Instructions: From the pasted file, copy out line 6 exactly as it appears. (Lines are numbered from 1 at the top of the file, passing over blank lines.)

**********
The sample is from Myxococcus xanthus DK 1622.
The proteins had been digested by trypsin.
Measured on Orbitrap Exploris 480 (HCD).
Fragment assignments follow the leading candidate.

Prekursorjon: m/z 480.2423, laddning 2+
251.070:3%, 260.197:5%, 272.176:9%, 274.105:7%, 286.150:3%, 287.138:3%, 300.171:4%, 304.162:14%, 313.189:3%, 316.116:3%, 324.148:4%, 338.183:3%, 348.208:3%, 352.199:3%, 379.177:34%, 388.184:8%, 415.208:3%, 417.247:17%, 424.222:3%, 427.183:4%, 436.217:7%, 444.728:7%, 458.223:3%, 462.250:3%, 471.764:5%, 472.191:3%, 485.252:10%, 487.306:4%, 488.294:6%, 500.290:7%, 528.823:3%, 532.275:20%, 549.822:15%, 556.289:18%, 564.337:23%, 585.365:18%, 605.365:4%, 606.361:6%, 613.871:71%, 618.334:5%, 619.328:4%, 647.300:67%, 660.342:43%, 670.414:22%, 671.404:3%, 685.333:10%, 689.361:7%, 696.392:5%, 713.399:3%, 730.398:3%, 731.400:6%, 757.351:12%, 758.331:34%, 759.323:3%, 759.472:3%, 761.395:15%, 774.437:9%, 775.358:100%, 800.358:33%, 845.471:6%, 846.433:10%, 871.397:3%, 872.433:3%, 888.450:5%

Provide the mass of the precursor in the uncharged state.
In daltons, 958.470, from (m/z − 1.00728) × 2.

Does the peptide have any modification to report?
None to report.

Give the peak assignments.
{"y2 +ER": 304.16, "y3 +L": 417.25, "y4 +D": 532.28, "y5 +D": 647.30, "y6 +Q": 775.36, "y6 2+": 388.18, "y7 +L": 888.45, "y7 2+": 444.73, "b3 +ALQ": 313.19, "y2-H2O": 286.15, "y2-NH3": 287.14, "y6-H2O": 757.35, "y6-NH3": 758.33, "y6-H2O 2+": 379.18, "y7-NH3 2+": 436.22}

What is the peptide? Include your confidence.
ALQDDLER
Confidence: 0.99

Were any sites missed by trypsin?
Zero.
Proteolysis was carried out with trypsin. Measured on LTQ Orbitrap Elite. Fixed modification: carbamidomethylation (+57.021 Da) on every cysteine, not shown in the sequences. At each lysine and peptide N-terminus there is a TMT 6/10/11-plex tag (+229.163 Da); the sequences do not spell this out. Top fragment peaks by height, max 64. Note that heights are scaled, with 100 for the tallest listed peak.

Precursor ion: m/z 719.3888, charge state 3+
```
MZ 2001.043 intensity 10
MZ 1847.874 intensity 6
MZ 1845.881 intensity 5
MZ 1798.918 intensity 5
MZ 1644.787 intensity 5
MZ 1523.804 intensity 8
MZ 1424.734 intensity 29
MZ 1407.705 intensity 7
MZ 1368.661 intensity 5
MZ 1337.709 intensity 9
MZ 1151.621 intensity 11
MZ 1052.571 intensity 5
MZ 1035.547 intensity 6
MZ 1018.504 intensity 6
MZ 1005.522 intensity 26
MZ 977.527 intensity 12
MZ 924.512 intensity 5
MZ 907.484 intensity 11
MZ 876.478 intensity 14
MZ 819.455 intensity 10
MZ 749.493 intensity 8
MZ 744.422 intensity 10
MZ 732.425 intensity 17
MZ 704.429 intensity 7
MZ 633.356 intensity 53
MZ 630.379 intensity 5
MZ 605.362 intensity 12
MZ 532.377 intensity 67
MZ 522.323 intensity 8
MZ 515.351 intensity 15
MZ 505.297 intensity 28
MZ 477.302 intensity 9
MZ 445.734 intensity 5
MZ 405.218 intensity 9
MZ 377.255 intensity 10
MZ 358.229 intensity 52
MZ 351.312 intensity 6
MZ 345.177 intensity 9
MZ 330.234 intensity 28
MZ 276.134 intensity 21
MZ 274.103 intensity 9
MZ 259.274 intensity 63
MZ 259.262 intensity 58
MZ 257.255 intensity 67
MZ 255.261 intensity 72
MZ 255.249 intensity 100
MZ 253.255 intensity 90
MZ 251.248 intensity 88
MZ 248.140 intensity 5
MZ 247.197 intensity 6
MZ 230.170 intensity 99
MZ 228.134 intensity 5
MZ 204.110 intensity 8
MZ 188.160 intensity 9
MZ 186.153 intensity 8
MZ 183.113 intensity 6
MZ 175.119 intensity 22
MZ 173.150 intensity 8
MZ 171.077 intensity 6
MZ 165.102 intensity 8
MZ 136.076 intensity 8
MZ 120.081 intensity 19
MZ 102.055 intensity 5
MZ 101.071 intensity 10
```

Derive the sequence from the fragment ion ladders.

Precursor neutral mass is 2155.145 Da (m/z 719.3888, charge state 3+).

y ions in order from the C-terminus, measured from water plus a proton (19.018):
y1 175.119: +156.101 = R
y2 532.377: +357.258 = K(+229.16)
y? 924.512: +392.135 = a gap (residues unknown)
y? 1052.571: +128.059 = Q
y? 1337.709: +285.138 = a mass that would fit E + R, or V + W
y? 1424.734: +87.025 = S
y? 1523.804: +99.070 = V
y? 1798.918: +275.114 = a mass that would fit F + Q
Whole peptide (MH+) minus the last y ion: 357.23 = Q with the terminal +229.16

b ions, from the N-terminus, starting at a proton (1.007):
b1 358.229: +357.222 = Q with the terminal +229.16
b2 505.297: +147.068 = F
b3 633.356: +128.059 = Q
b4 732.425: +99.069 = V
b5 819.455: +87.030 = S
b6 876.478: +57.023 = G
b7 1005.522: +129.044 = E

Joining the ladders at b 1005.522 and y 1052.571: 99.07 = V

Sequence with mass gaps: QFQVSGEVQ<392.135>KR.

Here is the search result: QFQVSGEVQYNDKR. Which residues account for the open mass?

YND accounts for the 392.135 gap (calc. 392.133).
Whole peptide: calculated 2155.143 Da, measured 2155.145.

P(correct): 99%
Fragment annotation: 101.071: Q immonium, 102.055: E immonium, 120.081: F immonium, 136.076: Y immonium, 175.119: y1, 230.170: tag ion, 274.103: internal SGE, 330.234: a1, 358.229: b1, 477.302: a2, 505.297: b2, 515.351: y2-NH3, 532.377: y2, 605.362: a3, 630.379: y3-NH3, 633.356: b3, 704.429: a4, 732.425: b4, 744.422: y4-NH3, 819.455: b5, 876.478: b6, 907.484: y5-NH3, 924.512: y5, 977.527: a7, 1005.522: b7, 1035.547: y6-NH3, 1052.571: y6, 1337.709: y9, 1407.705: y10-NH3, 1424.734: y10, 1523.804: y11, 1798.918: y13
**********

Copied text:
251.070:3%, 260.197:5%, 272.176:9%, 274.105:7%, 286.150:3%, 287.138:3%, 300.171:4%, 304.162:14%, 313.189:3%, 316.116:3%, 324.148:4%, 338.183:3%, 348.208:3%, 352.199:3%, 379.177:34%, 388.184:8%, 415.208:3%, 417.247:17%, 424.222:3%, 427.183:4%, 436.217:7%, 444.728:7%, 458.223:3%, 462.250:3%, 471.764:5%, 472.191:3%, 485.252:10%, 487.306:4%, 488.294:6%, 500.290:7%, 528.823:3%, 532.275:20%, 549.822:15%, 556.289:18%, 564.337:23%, 585.365:18%, 605.365:4%, 606.361:6%, 613.871:71%, 618.334:5%, 619.328:4%, 647.300:67%, 660.342:43%, 670.414:22%, 671.404:3%, 685.333:10%, 689.361:7%, 696.392:5%, 713.399:3%, 730.398:3%, 731.400:6%, 757.351:12%, 758.331:34%, 759.323:3%, 759.472:3%, 761.395:15%, 774.437:9%, 775.358:100%, 800.358:33%, 845.471:6%, 846.433:10%, 871.397:3%, 872.433:3%, 888.450:5%